Moments of Comfort and Uplift

Ireland - Dublin

From this strange year of 2021, which has tarnished or ended so many lives, we all do our best to salvage moments of comfort and uplift. For me, such a day came just a few weeks ago, in November.

The background is that Marvel’s film “Eternals” was the first major production to feature characters speaking the language of ancient Babylon, and it was little me who did the translations (not something I anticipated when I took my first class in Babylonian, back in September 2000!) It proved a very interesting endeavour, not least for the creative workarounds required by differences in idiom between Babylonian and English.

But anyway. On the morning of November 9th, I was woken up by a phone call suggesting I go and talk about the translation experience on the Radio. Dazed, delighted, and giddily unbreakfasted, I flagged down a taxi and watched the lines of buildings wake up at the touch of the morning sun.

The Radio station were very well organized, and wanted to know the exact time I would get there. So they rang several times to ask how far away I was. Each time, I put the question to the driver – an amiable and very relaxed individual, whose answers I dutifully passed down the phone line. The first time I asked he said “Ohhh, maybe … five? ten? minutes”. The second time it was “Ohhhhh, maybe … ten? fifteen? minutes”. Having gauged from this that his estimates were less than precise, the Radio station decided there was not sufficient time for me to reach them, so the interview would be done over the phone. “Stay on the line”, they said. So I did.

But when we arrived at their premises, and I got out of the car to look for a nice spot where to sit, I saw there was a lady standing, and obviously waiting. I approached her, phone still in hand, intending to say “Good morning, and nice to meet you. Does your being here mean the interview is going to be held in person after all?” But I didn’t get to say any of it, because before I could open my mouth she said “Come with me. We have one minute”. So we rushed into the building, up a blur of stairs, down a hallucinatory corridor, and into a room where there were several smiling people catapulted me through a brown door so that I landed, like a shuttlecock, at a table in front of a microphone, just as the person opposite me was saying “… Martin Worthington, from Trinity College Dublin”. Phew!

It was only when I came out of the recording studio, and they gave me my phone back, that I realised they had (and quite right too) taken it out of my hand before I went in.

But the day had only just begun. For one thing, I still had to finish the PowerPoint for my 11am lecture. This would take about two hours, and since the same taxi driver delivered me to Trinity shortly after 8am, there was all the time in the world. Right?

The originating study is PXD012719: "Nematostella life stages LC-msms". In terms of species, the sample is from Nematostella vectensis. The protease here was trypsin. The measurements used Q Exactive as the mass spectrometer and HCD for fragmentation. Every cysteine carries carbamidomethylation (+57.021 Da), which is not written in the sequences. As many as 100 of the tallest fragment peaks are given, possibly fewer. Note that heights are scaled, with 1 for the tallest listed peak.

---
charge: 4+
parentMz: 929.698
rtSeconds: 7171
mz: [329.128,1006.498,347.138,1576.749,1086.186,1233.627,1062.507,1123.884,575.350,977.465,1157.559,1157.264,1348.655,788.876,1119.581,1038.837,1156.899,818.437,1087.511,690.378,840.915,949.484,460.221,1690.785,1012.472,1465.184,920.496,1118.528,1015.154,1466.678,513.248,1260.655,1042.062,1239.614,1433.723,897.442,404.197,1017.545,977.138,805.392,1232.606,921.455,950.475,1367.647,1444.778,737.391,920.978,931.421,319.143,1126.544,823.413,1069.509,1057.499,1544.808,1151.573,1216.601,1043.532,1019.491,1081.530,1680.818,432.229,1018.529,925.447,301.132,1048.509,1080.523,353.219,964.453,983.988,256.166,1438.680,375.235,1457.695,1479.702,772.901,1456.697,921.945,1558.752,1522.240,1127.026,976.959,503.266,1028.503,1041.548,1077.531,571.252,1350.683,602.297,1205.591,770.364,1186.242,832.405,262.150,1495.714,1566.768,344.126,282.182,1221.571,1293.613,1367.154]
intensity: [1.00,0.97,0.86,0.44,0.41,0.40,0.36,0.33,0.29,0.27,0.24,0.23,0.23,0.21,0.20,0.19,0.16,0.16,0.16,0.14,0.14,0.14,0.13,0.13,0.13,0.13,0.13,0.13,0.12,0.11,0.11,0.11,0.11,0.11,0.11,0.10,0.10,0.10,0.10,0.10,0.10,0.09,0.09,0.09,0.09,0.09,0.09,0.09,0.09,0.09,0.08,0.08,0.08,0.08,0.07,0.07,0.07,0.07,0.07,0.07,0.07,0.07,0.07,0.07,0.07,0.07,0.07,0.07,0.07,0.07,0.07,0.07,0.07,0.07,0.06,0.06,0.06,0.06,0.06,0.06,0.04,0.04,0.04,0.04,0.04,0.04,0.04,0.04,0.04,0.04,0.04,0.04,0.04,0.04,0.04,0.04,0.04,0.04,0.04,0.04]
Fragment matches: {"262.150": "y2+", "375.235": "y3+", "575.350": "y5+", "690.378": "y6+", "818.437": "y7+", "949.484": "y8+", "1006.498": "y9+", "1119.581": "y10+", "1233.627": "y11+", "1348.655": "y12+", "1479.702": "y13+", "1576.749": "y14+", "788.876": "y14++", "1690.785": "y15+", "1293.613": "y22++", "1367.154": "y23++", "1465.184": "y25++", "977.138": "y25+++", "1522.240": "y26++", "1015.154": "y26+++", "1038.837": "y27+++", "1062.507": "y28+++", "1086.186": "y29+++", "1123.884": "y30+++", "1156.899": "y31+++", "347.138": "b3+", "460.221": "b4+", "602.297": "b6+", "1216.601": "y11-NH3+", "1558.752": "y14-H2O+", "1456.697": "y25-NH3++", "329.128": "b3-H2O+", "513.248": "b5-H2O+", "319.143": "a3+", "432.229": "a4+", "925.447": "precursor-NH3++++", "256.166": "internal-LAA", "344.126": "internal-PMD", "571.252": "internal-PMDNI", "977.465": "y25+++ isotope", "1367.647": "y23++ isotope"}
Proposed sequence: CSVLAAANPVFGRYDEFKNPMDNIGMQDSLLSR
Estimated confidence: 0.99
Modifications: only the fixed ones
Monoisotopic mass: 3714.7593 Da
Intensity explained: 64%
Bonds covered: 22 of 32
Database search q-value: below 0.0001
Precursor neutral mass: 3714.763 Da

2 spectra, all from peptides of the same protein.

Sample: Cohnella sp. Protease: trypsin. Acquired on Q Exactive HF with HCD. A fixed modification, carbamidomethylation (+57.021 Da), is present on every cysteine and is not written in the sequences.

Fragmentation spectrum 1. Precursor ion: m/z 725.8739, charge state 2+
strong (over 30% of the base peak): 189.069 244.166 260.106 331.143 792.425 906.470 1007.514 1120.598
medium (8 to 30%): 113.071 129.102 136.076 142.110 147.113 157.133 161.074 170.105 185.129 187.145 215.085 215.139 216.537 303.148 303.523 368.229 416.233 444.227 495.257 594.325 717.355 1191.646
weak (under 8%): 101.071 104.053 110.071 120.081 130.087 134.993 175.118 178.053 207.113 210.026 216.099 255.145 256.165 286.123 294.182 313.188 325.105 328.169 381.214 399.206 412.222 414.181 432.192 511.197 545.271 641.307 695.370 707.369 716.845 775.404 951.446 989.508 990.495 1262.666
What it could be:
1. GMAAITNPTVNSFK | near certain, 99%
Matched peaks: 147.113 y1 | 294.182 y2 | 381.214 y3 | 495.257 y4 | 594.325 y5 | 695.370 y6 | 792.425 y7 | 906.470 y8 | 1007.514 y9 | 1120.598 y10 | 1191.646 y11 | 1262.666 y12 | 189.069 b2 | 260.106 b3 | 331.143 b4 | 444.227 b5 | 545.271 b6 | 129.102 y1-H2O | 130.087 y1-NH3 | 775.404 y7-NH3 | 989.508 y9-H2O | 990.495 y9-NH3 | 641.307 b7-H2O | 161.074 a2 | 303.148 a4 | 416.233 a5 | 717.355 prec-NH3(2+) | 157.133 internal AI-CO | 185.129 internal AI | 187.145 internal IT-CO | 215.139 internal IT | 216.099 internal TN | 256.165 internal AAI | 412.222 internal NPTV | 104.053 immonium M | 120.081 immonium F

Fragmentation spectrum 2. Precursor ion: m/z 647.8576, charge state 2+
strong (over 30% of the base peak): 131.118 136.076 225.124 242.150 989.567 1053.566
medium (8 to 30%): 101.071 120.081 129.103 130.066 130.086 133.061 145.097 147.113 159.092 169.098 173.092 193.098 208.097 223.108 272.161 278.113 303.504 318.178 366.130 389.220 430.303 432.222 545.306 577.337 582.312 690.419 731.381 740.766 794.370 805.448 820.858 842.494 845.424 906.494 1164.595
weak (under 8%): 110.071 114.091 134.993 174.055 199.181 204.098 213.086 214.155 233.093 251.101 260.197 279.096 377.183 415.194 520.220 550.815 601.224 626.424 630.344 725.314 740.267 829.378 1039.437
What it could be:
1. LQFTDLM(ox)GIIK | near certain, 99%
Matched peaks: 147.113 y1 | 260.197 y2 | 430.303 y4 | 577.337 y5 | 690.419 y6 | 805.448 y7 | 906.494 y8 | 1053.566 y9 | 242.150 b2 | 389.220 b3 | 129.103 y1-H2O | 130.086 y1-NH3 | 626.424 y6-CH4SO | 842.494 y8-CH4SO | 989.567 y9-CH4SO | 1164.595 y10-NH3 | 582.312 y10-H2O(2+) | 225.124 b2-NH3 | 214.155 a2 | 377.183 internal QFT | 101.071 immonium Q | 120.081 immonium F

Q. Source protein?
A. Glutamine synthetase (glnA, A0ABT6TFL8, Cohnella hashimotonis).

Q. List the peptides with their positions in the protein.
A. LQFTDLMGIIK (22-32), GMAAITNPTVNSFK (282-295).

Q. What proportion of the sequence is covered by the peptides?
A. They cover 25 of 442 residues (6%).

Heck, I had underestimated the degree of interest which the media would take in the matter. The first phone call arrived from the Irish Enquirer. Then the Irish Times wanted to know how a Babylonian would say ‘Soft day, thank god’. My inbox was pinging like a stock-market monitor. Appointments transpired for later that day. And for other days. My head spun.

Then there came a momentary pause. Glancing at the time crashed me down from daze to reality. It was 10.53. The PowerPoint for 11am! I could give the lecture without, but it wouldn’t be the same: much better if the students can see exactly what one is talking about. Indeed, this is a point I am very keen on; my own (amazing) Undergraduate teachers were constrained by technology in what pictures they could show us. It was usually black-and-white photocopies of photocopies, and sometimes one could hardly make out a thing! As we are now free of such constraints, I feel a responsibility to transmit something to my students of the visual feasts which the ancient world offers, in all their polychrome glory.

What a pity, then, to turn up with just a few measly plain slides. But…my brow cleared as I formed A Plan. This was a module which included quite a lot about the history of Babylon, so the morning’s news was not irrelevant: we might spend a few minutes at the start talking about the film, which would dull the subsequent ache from the threadbare slides.

On entering the lecture hall, therefore, I made my way not to the podium, where one logs into the online system, but to the table which sits on the middle of the stage, and – still somewhat dazed from the morning’s rushes – collected my wits. Then I croaked “I … erm … uhm …”. Not the most eloquent start ever to a lecture, and I sensed the students peering at me, concerned. It goes without saying, I could hear them think, that anyone who specializes in the languages of the Ancient Near East must be more than half-way to crazy, but this particular specimen seems to have finally lost it completely!

But I yanked my voice out of the desert well into which it seemed to have fallen, and added: “There is really no other way to say this: Eternals”. At this, a massive wave of applause and cheering went up, and it was at that moment I realized, with an even bigger wave of relief, that nobody was ever going to find out about the wonky PowerPoint: we spent the entire session talking about translations between ancient languages and modern ones, the representation of the ancient world in modern media, the economics and politics underpinning academia’s ‘directions of travel’, and many other topics. The students had such great questions – I think it ended up being the best session of the year!

The elation stayed with me for weeks, and something of it probably lingers on even as you read these lines, dear reader, whenever that may be…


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